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Minister: We will look at evidence rather than assume racism behind Covid issues

Kemi Badenoch said a report showed ethnic minorities should not be viewed as a single group in relation to the pandemic.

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Minister for Equalities, Kemi Badenoch receiving her first vaccination as part of the Novavax phase 3 trial (PA)

Minister for Equalities, Kemi Badenoch receiving her first vaccination as part of the Novavax phase 3 trial (PA)

Minister for Equalities, Kemi Badenoch receiving her first vaccination as part of the Novavax phase 3 trial (PA)

The Government will look at evidence first rather than assume “every issue experienced by ethnic minorities is caused by racism”, according to an equalities minister.

Kemi Badenoch insisted no-one in the Government has “ever denied the existence of racism” and told MPs they will develop solutions based on where the evidence leads.

Her comments came after Conservative former minister Simon Clarke asked for the Government’s view on the impact of “structural racism” on the cause of disparities during the Covid-19 pandemic.

For Labour, shadow equalities minister Marsha de Cordova warned Covid-19 has had a “devastating and disproportionate” impact on black, Asian and ethnic minority communities.

The latest report from the Cabinet Office’s Race Disparity Unit said factors that can increase Covid-19 infection risk include working in public-facing roles, deprivation, living in larger households, and younger and older relatives living together.

Ms Badenoch said the report also showed ethnic minorities should not be viewed as a single group in relation to the pandemic.

Speaking in the Commons, she told Mr Clarke: “Of course racism exists. No-one in this Government has ever denied the existence of racism.”

She explained she has raised her own experiences of racism, adding: “What we will not do is assume that every issue experienced by ethnic minorities is caused by racism without looking at the evidence.

“We develop solutions based on where the evidence leads, unlike Labour whose report in October recommended we decolonise the curriculum to address Covid-19.

“There is a legitimate debate to be had on how we tackle racism and how we address ethnic disparities.

“But just because our means for achieving these goals may differ, it should in no way undermine our shared commitment to building a fairer and more cohesive society.”

What we will not do is assume that every issue experienced by ethnic minorities is caused by racism without looking at the evidenceEqualities Minister Kemi Badenoch

Labour’s Diane Abbott, a former shadow public health minister, also noted Ms Badenoch had been “very insistent” that the “widely disproportionate” rates of infections and death amongst black, Asian and minority ethnic communities has “nothing to do with the fact that they are black or Asian or from a minority ethnic group”.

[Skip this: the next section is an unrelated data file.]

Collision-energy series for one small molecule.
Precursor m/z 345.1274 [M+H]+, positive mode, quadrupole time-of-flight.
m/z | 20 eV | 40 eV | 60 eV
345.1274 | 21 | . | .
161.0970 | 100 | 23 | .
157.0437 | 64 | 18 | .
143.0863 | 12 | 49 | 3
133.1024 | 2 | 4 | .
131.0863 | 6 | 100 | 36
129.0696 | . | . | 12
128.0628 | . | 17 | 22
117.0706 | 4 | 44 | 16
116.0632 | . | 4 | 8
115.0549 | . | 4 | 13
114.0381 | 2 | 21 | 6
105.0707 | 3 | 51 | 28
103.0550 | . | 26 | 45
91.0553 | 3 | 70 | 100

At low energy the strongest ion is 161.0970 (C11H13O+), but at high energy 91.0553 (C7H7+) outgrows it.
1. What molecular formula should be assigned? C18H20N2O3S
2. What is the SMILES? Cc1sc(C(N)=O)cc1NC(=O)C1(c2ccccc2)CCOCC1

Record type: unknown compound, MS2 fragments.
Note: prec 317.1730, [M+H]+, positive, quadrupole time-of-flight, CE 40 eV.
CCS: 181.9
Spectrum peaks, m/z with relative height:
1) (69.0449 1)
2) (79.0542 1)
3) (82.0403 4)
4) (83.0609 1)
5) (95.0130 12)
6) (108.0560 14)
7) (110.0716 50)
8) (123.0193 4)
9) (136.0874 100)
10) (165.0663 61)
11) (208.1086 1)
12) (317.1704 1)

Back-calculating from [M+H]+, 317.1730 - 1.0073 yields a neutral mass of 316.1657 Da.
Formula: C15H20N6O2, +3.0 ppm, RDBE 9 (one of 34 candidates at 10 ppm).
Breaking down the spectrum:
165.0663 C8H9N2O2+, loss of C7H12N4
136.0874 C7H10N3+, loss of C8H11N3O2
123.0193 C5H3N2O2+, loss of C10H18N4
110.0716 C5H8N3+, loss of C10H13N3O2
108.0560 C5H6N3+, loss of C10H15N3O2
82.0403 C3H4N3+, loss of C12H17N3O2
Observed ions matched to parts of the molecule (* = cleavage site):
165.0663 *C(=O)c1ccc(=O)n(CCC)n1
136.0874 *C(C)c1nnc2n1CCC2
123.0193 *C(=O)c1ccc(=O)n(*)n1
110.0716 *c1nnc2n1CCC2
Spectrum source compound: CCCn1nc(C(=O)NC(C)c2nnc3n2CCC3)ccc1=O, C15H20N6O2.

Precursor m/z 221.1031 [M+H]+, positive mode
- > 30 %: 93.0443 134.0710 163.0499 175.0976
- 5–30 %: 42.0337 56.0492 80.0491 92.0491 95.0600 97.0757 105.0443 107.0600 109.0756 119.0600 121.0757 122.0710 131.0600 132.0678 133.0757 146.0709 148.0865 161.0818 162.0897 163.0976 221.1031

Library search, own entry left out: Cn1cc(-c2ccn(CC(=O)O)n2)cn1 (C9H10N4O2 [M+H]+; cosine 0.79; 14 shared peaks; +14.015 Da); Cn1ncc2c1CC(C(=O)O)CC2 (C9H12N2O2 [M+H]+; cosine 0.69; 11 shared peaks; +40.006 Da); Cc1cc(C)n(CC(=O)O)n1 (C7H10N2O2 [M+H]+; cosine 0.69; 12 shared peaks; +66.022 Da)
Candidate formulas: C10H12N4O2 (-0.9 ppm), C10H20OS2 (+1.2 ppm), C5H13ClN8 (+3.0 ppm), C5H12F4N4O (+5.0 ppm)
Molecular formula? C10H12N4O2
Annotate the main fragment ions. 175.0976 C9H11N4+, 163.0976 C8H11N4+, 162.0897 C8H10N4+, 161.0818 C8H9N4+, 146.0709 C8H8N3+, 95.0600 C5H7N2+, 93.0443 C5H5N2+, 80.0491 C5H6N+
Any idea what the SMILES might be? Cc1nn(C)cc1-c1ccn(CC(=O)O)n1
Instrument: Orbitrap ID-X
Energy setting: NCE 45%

Ms Abbott said: “Has it occurred to her that the reason they’re more likely to be in overcrowded, poor housing conditions, in the types of jobs that leaves them liable to infection, these things aren’t random, they’re to do with race and ethnicity.”

She also pressed the Government to ensure ethnicity is included on death certificates before asking for more information on the Haredi and Orthodox Jewish community, noting they had experienced “disproportionate” levels of Covid deaths in the United States of America.

Ms Badenoch, in her reply, said: “What I would say on recording ethnicity data on death certificates, that was one of the recommendations in my previous report.

“It’s not something that can be done overnight, it will probably require legislation, but we are on our way to getting that – so that’s some good news she can have.”

Ms Badenoch said research from the London School of Hygiene & Tropical Medicine estimated 64% of the Orthodox Jewish community may have had Covid-19 in 2020.

She added: “The researchers said the reasons behind this high rate of infection are not yet known.

“Strictly Orthodox families have significantly larger households than the UK average. They also live in areas of increased population density and, in pre-pandemic times, had regular attendance at communal events and gatherings.

“The reason why I use them as an example is that this is why it’s wrong for us to mix together lots of different groups.

“The Orthodox Jewish community has been more impacted than many of the ethnic minority groups that get a lot of the attention in the press, but we don’t say this is due to structural anti-Semitism.

“We look at what the underlying factors are. Multigenerational households, for instance, are not due to racism but often due to cultural factors.

“We’re not going to be taking grandparents away from families because of Covid, what we’re going to be doing is providing them with guidance to ensure they can look after themselves safely.”

PA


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